And not that it matters, but all that was done in a single day.

But right now waiting for one of our cars to be serviced, life being what happens while you're making other plans.

Blender Model:
Posted by rickp | Sep 17, 2020 @ 03:52 PM | 8,881 Views
I've always wanted a small scale Spitfire, and finally found the Mini Master Series Spitfire foamboard model by "grifflyer".
A FliteTest like build, it has a wingspan of 750 mm and weighs 302 grams - perfect!

This will be my first build from someone else's plans, so of course the first challenge was actually printing out the plans.
And even though grifflyer's plans weren't naturally "tiled", it was easy enough to print them that way using Adobe Acrobat.
As he so kindly explained to me in a PM, and is documented in his FT article here.

The series of pictures below shot his article, un-tiled plans, and tiled plans laid out on the floor.
When put together they are roughly 48 inches by 32 inches, which means I'll be looking for a couple of 24 inch by 30 inch (or so) pieces.
Clearly need to piece the pages back together and take careful measurements!
Posted by rickp | Jul 28, 2020 @ 07:05 PM | 14,632 Views
The series of pictures below shows Barry de Kock's solution for fixing a bad Phoenix cable.
Suspecting a bad connection, Barry took apart his connector and figured out which color wire went where.
He then tinned the bare wire ends, and plugged them directly into the female connector.


Note: not all Phoenix cables are the same, so your mileage may vary.

Cheers, rick
Posted by rickp | Jul 18, 2020 @ 09:23 AM | 12,507 Views
Received the FliteTest Mini-Mustang kit yesterday, including the Power Pack A.
Chose the A Power Pack as it can be used in both the Mini-Mustang as well as my existing Tiny Trainer.
The original Tiny Trainer power pack has developed issues - either a bad motor or ESC/BEC I think.
Built a new power pod in the afternoon using the new Power Pack A components.
Installed and tested that in the Tiny Trainer and hope to test fly it later today.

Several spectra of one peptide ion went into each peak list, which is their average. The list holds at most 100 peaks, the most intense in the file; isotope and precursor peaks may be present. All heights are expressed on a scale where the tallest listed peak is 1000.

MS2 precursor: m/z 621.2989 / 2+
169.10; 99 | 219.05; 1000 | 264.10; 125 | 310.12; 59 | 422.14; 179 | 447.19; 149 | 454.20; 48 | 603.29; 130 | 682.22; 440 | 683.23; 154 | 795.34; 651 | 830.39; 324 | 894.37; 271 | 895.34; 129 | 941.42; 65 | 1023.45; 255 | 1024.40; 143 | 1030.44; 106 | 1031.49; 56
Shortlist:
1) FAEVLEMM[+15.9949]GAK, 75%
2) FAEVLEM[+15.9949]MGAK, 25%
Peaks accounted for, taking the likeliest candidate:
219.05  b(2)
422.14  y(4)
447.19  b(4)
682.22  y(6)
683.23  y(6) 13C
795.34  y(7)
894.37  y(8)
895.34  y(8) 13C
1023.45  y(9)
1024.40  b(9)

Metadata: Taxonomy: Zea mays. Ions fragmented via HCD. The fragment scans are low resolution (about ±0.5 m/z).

Will build the Mini-Mustang in a week or so, and document the process here.

Cheers, rick
Posted by rickp | Jul 18, 2020 @ 08:48 AM | 12,247 Views
This blog was originally part of the F7F blog, but moved here for clarity. Originally created starting 02/10/2018.

After building Phoenix models of more than a few foamies and after a bit of encouragement from "aelflyer", it's time to build my very own.
Decided to start with the FliteTest Hobbies Tiny Trainer as it offers three version in a single kit - glider, three channel powered and four channel powered.

Will document the major "ah-has" as I go along.
Important things right off the bat:
- buy the kit rather than building from plans - it seems much easier and faster
- build following the video step-by-step, and
- refer to the plans as you build as it helps to identify exactly where and how to cut

The kit has all of the foam cuts almost completed, including the ones that only go down to the bottom paper.
That's important as that cut would seem tricky to do if building from scratch.
You only need to free up each part with minor cuts, and then remove excess foam, which can be a necessary PITA.
My adjustable height desk is coming in handy, as for me it's sometimes easier to do things standing up.

Today's objective is to prepare the fuselage cut-outs and learn how to glue.
First image is the stack of Tiny Trainer kit foam boards with the partially cut stab / elevator clearly shown.
Second image is the plans - note that black lines are cut entirely through foam and both paper backings.
Red lines are cut through top paper and foam,...Continue Reading
Posted by rickp | Jul 17, 2020 @ 09:27 PM | 13,007 Views
Going to attempt to blog the Phoenix SU-35 build.
Blender will be used to create the 3D model, Inkscape to paint it and Phoenix Builder to make it flyable in Phoenix.
I'll describe each step, but not specific Blender, Inkscape or Builder commands as those are discussed further in my Liddle Stik tutorial.

https://www.dropbox.com/s/v4dhhleaaj...0v2.4.pdf?dl=0

Just beginning work on the Blender 3D model.
The three screenshot are of reference 3 view that I'll base the 3D model on.
Given I couldn't find any plans with sections, the 3 view and Freewing picture will be my references.
I size the top view for a100 Blender units wingspan, knowing that will scale correctly in Phoenix Builder.
Then draw a sizing box (yellow cube) that I use to get the side and top views accurate.
This is an important first step - get it wrong and you suffer later!